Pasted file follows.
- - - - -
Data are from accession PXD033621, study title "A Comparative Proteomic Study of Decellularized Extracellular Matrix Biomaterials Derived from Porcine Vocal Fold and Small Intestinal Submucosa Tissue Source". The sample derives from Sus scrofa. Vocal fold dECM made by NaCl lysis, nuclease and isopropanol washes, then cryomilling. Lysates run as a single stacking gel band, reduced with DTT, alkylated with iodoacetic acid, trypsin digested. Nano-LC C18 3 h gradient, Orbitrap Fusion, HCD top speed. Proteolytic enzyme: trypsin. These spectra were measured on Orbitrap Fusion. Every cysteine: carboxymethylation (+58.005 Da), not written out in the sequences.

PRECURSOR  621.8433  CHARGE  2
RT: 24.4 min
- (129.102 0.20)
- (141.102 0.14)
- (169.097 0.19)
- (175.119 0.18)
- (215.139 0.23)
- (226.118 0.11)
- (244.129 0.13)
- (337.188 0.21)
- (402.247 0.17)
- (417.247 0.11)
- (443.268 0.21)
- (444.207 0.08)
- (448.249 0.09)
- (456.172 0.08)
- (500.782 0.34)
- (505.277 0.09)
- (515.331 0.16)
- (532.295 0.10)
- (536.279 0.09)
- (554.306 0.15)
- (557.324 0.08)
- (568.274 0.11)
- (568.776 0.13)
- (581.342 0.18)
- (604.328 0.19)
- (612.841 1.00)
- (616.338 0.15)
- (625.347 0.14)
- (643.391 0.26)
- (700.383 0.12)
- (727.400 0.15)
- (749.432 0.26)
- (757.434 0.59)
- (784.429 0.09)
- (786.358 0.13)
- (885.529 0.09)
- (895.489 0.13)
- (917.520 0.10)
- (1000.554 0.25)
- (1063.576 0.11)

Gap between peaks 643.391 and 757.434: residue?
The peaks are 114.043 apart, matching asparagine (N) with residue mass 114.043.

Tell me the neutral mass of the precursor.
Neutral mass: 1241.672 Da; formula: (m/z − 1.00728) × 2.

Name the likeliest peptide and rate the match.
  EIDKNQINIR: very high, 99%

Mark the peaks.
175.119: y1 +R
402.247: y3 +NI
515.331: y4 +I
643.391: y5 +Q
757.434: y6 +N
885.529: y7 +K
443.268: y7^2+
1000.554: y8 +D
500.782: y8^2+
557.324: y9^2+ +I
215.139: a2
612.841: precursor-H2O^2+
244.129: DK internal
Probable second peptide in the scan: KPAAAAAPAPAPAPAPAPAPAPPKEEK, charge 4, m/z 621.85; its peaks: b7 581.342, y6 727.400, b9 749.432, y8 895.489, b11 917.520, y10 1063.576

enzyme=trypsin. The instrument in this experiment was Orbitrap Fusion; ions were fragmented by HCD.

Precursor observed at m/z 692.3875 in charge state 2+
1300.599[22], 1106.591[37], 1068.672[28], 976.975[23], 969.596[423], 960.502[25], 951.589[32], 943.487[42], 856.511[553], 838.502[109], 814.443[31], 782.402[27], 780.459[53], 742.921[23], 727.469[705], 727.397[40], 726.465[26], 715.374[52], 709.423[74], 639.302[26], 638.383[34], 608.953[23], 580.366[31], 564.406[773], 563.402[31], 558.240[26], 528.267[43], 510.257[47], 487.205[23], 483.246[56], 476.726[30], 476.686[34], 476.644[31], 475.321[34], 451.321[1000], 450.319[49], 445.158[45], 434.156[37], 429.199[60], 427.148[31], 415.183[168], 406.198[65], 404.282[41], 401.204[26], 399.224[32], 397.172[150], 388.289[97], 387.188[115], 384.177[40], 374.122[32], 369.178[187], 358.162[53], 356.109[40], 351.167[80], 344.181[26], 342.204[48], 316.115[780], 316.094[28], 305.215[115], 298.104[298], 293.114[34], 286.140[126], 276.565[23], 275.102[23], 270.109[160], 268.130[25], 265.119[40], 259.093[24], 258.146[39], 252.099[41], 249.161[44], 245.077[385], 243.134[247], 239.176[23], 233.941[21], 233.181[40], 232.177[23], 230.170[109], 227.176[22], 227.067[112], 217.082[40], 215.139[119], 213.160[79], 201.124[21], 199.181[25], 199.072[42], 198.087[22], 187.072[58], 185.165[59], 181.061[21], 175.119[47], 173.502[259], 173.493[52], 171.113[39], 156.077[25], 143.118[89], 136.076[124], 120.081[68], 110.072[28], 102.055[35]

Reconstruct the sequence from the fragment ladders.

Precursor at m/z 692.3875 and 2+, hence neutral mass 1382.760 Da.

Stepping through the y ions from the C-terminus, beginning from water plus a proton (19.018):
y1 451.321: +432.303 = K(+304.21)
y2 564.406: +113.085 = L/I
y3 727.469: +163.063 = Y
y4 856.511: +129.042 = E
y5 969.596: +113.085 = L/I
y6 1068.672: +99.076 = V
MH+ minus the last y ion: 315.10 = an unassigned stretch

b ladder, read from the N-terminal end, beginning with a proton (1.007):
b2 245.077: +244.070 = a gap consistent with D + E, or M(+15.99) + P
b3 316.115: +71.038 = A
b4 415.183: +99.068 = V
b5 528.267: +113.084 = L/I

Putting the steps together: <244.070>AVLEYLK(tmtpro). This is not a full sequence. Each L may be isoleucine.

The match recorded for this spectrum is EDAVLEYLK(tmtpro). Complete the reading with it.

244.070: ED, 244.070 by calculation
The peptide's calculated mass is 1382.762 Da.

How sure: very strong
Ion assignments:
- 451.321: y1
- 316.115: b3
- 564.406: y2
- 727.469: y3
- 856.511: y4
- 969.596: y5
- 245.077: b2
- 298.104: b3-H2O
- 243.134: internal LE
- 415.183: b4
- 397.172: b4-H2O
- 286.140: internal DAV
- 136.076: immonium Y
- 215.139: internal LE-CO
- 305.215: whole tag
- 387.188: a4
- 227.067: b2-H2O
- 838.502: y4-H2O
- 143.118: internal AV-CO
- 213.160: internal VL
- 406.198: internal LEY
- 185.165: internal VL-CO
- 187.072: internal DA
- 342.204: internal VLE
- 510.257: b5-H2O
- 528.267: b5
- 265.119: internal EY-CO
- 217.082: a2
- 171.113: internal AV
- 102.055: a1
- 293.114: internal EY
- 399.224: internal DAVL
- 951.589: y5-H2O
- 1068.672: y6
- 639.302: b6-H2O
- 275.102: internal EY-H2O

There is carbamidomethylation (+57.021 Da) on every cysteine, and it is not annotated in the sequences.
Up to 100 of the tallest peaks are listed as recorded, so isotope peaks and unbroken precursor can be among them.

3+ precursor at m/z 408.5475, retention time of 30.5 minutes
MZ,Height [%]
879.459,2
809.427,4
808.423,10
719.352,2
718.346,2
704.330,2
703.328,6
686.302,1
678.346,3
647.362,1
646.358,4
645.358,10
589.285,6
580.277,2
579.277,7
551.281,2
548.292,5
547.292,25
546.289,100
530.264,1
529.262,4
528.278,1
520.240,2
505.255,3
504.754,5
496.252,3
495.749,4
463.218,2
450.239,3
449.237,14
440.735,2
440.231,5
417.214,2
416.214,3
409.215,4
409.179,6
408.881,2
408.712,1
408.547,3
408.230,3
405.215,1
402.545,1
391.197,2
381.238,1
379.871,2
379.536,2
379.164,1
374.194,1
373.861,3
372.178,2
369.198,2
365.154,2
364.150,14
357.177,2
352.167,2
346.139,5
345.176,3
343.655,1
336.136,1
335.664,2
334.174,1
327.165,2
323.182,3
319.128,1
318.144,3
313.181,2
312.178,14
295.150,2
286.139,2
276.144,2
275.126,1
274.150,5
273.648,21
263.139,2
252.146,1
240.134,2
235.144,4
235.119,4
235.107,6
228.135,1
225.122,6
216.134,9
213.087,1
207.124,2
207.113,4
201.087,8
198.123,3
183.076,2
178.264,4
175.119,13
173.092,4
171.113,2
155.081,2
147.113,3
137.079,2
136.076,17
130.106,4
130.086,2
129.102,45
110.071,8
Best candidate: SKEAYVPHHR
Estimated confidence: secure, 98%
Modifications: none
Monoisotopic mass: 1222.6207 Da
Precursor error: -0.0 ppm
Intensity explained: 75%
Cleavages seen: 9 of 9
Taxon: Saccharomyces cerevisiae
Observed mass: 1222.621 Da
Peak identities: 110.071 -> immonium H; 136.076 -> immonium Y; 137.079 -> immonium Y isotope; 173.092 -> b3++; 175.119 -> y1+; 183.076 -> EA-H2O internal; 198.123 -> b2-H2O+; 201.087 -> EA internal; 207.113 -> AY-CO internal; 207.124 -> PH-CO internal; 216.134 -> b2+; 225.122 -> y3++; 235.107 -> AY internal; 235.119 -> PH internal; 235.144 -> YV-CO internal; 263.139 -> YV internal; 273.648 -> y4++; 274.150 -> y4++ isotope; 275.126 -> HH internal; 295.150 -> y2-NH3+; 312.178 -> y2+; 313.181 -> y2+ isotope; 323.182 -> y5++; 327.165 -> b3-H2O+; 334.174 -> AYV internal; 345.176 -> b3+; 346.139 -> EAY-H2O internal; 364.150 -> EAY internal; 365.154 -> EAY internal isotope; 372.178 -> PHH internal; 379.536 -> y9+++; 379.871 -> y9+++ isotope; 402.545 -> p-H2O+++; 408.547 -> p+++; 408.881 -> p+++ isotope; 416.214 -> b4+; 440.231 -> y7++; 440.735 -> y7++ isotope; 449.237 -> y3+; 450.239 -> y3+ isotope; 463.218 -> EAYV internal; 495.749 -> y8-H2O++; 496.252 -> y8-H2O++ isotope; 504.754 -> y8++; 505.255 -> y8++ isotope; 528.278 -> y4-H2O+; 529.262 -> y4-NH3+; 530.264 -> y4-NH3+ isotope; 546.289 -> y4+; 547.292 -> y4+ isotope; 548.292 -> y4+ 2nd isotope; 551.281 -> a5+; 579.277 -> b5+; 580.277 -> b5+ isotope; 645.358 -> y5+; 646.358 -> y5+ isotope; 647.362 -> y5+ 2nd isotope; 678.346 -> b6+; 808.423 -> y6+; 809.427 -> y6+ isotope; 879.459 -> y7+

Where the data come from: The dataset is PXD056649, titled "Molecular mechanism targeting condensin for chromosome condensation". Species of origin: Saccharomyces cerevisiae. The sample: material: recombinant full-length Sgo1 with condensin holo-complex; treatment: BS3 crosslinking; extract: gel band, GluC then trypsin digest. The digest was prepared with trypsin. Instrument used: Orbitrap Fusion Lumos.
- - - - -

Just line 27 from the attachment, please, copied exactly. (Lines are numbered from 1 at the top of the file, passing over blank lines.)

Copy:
- (581.342 0.18)